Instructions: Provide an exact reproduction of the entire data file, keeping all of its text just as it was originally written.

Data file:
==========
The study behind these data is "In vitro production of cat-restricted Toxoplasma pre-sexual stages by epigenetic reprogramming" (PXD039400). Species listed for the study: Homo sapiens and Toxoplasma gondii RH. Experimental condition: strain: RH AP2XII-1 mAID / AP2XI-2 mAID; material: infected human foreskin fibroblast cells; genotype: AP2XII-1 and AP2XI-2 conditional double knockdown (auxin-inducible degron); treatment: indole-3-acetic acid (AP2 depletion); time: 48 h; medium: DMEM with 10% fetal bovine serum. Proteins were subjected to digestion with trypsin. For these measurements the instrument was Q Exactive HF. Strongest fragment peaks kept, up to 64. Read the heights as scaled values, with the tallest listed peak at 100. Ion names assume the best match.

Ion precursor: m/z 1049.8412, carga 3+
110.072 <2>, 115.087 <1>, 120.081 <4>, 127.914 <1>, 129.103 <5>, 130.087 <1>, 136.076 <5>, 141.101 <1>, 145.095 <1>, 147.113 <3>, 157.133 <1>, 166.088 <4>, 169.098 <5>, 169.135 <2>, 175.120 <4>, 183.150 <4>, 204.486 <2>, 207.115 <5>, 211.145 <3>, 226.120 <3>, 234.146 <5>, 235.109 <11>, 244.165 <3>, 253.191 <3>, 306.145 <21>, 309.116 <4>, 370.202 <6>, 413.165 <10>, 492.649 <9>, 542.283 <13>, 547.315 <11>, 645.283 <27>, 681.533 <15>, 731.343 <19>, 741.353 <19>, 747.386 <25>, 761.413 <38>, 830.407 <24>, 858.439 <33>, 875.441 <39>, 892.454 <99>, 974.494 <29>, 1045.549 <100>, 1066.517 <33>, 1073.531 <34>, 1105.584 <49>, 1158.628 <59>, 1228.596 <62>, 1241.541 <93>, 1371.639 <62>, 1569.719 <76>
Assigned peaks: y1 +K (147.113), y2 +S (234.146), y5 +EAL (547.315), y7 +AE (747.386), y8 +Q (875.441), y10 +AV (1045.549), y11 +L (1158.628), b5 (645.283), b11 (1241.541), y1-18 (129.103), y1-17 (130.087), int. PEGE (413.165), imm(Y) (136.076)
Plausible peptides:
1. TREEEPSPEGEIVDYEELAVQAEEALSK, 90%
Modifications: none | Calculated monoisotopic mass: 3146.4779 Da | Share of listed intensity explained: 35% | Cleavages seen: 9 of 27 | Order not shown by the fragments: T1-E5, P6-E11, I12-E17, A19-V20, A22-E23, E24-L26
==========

The study behind these data is "In vitro production of cat-restricted Toxoplasma pre-sexual stages by epigenetic reprogramming" (PXD039400). Species listed for the study: Homo sapiens and Toxoplasma gondii RH. Experimental condition: strain: RH AP2XII-1 mAID / AP2XI-2 mAID; material: infected human foreskin fibroblast cells; genotype: AP2XII-1 and AP2XI-2 conditional double knockdown (auxin-inducible degron); treatment: indole-3-acetic acid (AP2 depletion); time: 48 h; medium: DMEM with 10% fetal bovine serum. Proteins were subjected to digestion with trypsin. For these measurements the instrument was Q Exactive HF. Strongest fragment peaks kept, up to 64. Read the heights as scaled values, with the tallest listed peak at 100. Ion names assume the best match.

Ion precursor: m/z 1049.8412, carga 3+
110.072 <2>, 115.087 <1>, 120.081 <4>, 127.914 <1>, 129.103 <5>, 130.087 <1>, 136.076 <5>, 141.101 <1>, 145.095 <1>, 147.113 <3>, 157.133 <1>, 166.088 <4>, 169.098 <5>, 169.135 <2>, 175.120 <4>, 183.150 <4>, 204.486 <2>, 207.115 <5>, 211.145 <3>, 226.120 <3>, 234.146 <5>, 235.109 <11>, 244.165 <3>, 253.191 <3>, 306.145 <21>, 309.116 <4>, 370.202 <6>, 413.165 <10>, 492.649 <9>, 542.283 <13>, 547.315 <11>, 645.283 <27>, 681.533 <15>, 731.343 <19>, 741.353 <19>, 747.386 <25>, 761.413 <38>, 830.407 <24>, 858.439 <33>, 875.441 <39>, 892.454 <99>, 974.494 <29>, 1045.549 <100>, 1066.517 <33>, 1073.531 <34>, 1105.584 <49>, 1158.628 <59>, 1228.596 <62>, 1241.541 <93>, 1371.639 <62>, 1569.719 <76>
Assigned peaks: y1 +K (147.113), y2 +S (234.146), y5 +EAL (547.315), y7 +AE (747.386), y8 +Q (875.441), y10 +AV (1045.549), y11 +L (1158.628), b5 (645.283), b11 (1241.541), y1-18 (129.103), y1-17 (130.087), int. PEGE (413.165), imm(Y) (136.076)
Plausible peptides:
1. TREEEPSPEGEIVDYEELAVQAEEALSK, 90%
Modifications: none | Calculated monoisotopic mass: 3146.4779 Da | Share of listed intensity explained: 35% | Cleavages seen: 9 of 27 | Order not shown by the fragments: T1-E5, P6-E11, I12-E17, A19-V20, A22-E23, E24-L26